What a great jersey! The card itself features a blue game-worn swatch, but it could be from the Rangers' traditional uniform, as it's brighter than the Liberty one, I believe.

Kids these days mostly know Carter as a "former player" and NBC Sports and MSG Network analyst, but he was a heck of a hockey player. Originally a Québec Nordiques draft pick, he was sent to the Washington Capitals by the relocated Colorado Avalanche for a fourth-rounder after failing to sign a contract with the team despite having been named a CCHA First-Team All-Star in 1993-94 and 1994-95 and Second Team All-Star in 1995-96 with the Michigan State Spartans (my guess is the team was already overcrowded with offensive talent, having just won the Stanley Cup, and they wanted to kick the can of integrating young talent farther down the line).

He didn't stay long in Washington, as the team packaged him with Jason Allison, Vezina-winning goalie Jim Carey, a 1997 third-round pick (Lee Goren) and a conditional 1998 pick in a trade for the Bruins' top centre Adam Oates, starting goalie Bill Ranford and declining power forward Rick Tocchet. His 13 points in 19 games to close off the 1996-97 season were an instant hit in Boston, and while his 43 points in 78 games the following year had Bruins fans worried, he quickly gained back their trust and admiration with 46 goals, 41 assists and 87 points in his next 114 games in consecutive, injury-filled seasons in which he showed a lot of grit and emotion.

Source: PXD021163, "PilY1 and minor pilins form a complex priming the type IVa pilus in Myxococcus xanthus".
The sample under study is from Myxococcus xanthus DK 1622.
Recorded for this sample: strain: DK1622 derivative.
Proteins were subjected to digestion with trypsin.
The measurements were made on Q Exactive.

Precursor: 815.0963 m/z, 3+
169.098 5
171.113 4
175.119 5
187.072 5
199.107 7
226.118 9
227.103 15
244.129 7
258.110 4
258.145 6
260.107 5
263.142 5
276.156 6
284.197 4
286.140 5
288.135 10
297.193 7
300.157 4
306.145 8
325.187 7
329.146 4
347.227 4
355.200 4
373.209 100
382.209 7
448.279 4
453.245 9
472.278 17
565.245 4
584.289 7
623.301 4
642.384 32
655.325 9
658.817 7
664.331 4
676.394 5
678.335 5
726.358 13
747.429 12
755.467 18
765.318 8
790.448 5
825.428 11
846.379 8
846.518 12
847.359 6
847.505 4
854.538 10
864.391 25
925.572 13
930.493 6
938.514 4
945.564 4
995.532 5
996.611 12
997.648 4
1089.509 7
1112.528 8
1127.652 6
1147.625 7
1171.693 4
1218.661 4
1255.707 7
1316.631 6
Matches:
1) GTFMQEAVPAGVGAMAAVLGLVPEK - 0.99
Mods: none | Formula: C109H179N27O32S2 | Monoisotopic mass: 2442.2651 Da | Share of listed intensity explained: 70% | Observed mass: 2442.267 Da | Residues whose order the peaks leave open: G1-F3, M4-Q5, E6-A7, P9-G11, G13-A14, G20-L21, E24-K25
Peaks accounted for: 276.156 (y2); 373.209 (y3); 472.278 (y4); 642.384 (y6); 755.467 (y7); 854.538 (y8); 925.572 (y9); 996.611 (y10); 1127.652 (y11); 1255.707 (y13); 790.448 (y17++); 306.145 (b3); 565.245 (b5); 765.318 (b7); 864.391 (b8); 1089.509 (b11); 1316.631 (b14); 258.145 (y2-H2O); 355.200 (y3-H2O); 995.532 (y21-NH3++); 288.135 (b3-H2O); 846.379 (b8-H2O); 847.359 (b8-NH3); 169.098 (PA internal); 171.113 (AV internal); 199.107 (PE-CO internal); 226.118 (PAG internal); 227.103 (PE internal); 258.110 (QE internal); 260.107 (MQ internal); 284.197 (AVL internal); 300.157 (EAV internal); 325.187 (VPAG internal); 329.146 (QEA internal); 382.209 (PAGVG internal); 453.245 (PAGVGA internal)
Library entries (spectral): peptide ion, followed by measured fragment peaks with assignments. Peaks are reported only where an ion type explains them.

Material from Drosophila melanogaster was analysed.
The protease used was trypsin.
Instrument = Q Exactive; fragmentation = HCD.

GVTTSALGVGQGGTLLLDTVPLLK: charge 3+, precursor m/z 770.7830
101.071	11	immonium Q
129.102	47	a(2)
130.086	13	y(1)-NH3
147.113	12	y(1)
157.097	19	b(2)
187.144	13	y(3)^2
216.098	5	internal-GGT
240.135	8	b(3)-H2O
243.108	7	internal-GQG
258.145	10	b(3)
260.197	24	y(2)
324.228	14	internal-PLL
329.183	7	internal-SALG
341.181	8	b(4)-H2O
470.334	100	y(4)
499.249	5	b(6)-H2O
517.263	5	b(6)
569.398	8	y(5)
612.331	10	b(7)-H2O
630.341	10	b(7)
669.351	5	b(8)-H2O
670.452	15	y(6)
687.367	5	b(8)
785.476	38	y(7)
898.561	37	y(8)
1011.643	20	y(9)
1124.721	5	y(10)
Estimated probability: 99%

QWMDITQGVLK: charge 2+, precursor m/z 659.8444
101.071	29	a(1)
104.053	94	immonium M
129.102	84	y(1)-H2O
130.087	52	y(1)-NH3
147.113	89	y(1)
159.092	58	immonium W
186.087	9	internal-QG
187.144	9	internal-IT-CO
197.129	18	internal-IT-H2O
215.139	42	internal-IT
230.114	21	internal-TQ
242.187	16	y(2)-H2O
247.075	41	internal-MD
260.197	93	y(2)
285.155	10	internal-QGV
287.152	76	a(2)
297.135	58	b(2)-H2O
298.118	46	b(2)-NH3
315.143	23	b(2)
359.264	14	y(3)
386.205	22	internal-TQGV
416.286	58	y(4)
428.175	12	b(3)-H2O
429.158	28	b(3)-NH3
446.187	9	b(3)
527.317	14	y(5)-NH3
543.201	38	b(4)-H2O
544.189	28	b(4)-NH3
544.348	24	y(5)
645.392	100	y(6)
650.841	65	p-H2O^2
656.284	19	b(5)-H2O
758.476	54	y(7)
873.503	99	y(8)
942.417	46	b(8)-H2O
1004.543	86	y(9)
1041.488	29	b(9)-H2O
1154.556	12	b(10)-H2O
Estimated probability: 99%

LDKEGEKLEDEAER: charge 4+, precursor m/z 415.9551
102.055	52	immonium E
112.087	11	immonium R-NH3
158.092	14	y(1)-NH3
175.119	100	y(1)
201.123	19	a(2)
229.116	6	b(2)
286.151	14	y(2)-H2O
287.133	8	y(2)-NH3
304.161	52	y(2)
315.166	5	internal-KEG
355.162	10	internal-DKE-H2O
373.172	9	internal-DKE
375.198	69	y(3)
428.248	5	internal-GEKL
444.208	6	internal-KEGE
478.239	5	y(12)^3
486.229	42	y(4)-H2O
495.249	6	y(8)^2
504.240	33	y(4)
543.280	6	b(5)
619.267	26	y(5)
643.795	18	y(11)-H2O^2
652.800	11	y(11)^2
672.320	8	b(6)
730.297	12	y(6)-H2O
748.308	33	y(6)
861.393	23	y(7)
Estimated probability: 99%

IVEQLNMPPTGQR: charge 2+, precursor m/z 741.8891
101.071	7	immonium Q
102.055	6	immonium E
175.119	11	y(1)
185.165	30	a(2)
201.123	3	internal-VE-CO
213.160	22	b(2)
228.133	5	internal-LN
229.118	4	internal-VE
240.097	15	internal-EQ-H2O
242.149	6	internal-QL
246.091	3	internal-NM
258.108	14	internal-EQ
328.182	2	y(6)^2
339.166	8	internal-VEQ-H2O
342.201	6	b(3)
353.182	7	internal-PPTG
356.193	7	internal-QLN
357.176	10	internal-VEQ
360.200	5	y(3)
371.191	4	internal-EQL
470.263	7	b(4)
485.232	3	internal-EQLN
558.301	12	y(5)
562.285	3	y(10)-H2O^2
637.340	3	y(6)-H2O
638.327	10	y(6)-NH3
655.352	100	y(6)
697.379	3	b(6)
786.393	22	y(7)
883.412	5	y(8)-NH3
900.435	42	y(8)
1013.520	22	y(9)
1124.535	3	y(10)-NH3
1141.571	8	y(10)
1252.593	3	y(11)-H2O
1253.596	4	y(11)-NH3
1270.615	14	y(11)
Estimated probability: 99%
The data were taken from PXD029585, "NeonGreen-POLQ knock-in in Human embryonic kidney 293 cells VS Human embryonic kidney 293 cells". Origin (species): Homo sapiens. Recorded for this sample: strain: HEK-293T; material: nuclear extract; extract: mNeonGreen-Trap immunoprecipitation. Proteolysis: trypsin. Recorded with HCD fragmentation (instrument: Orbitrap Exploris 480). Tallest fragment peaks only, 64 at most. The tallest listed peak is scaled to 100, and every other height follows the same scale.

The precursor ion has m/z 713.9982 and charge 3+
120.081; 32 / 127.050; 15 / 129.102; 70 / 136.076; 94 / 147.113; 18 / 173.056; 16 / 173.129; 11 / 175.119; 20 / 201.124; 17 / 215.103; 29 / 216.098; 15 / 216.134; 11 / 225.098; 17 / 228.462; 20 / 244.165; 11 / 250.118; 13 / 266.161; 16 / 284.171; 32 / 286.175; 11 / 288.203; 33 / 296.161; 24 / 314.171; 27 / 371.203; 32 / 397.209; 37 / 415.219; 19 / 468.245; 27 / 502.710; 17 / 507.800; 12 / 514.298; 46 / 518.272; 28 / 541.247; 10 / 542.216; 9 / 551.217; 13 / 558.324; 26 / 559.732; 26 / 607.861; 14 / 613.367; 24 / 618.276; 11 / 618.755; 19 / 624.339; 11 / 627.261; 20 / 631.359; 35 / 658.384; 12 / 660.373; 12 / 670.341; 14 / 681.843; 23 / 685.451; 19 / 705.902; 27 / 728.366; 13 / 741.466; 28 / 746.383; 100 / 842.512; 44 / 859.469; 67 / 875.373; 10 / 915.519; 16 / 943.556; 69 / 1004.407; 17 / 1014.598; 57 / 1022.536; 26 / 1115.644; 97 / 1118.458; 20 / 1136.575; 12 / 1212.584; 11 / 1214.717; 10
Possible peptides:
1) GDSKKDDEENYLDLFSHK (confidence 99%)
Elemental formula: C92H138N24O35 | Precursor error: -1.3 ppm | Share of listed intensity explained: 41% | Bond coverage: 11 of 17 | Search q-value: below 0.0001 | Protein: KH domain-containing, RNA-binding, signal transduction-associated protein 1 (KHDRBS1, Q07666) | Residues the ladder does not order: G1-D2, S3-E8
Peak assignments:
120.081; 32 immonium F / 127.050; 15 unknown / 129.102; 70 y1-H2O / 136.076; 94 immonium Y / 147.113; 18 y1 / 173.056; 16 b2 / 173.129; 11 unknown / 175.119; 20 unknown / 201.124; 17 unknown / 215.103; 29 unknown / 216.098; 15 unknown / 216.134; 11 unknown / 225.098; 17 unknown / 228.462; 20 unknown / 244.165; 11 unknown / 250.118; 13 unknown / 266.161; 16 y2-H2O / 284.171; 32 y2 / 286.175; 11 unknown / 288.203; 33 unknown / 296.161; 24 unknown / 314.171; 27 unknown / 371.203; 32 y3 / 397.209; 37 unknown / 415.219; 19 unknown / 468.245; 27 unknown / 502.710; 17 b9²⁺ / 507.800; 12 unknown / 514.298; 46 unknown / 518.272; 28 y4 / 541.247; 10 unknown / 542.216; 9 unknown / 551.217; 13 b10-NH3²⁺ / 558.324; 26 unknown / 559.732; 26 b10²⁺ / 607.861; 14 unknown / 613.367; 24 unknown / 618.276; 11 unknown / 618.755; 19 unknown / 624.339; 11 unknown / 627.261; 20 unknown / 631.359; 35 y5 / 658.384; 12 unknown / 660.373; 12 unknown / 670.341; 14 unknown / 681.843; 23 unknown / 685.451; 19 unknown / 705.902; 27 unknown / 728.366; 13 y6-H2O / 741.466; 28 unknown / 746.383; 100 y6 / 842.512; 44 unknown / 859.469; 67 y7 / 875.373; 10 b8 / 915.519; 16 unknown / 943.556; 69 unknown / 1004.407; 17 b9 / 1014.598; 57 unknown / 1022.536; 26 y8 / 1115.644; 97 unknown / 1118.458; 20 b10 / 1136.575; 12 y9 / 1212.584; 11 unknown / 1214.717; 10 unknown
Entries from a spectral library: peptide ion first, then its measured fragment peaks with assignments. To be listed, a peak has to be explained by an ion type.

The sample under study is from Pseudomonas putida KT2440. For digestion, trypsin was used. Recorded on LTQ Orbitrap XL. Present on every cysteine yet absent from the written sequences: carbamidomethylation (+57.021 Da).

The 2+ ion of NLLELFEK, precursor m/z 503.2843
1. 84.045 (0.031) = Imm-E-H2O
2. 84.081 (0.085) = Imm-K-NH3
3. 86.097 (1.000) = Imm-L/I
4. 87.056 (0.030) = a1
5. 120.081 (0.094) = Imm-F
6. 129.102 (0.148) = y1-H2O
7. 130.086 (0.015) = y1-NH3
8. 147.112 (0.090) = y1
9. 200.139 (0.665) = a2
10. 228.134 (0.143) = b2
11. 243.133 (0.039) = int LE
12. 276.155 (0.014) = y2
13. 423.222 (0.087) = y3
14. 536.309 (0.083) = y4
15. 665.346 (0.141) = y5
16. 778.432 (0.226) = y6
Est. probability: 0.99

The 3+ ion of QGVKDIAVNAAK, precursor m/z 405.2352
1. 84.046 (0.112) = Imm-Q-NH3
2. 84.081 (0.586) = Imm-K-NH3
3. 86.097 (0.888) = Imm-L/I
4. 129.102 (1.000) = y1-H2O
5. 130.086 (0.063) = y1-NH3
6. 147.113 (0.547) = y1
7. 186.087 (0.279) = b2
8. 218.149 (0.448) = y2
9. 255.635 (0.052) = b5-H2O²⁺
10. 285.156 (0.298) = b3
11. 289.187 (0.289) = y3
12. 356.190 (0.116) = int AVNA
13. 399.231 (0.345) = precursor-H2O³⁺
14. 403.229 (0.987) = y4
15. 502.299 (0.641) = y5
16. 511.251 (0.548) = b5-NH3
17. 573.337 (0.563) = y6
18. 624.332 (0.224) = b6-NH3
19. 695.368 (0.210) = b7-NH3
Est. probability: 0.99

The turn-of-the-millennium Bruins were rebuilding around 20-year-olds Joe Thornton and Sergei Samsonov, so anyone 25 and older was trade bait, even long-time captain Ray Bourque, so Carter was sent to the Edmonton Oilers with the first-round pick that became Ales Hemsky and the second-rounder that became Doug Lynch, as well as a conditional pick in the 2003 draft, for Bill Guerin and a first-rounder in the 2001 draft (Shaone Morrisonn).

Carter would excel in Edmonton, posting 42 points in 61 games in 2000-01 and exploding with 28 goals, 32 assists and 60 points in 82 games the following year in the midst of the Dead Puck Era, a production he followed with 25 more goals and 55 more points in just 68 games until the Oilers pulled the trigger on a deal themselves, sending him along with Ales Pisa to the Rangers for Cory Cross and Radek Dvorak.

He became a bit of a journeyman at this point, spending just under a calendar year in NYC, with the Rangers themselves sending him back to Washington (for the services of Jaromir Jagr, no less), who themselves sent him to the Los Angeles Kings a couple of months later after just 19 games (10 points); he'd close out the 2003-04 season with 15 games (with 1 assist) in L.A before signing a one-year deal with the Vancouver Canucks in 2005-06 and splitting the 2006-07 campaign between the Columbus Blue Jackets (54 games, 27 points) and Carolina Hurricanes (10 games, 1 goal).

His year in Vancouver was as remarkable as his time in Edmonton, hitting the 30-goal mark for the first time (33) to go with his 55 points.

He's also a three-time gold medal winner with Team Canada, at the 1994 World Juniors and 1997 and 2003 World Championships. He now resides in Atlanta.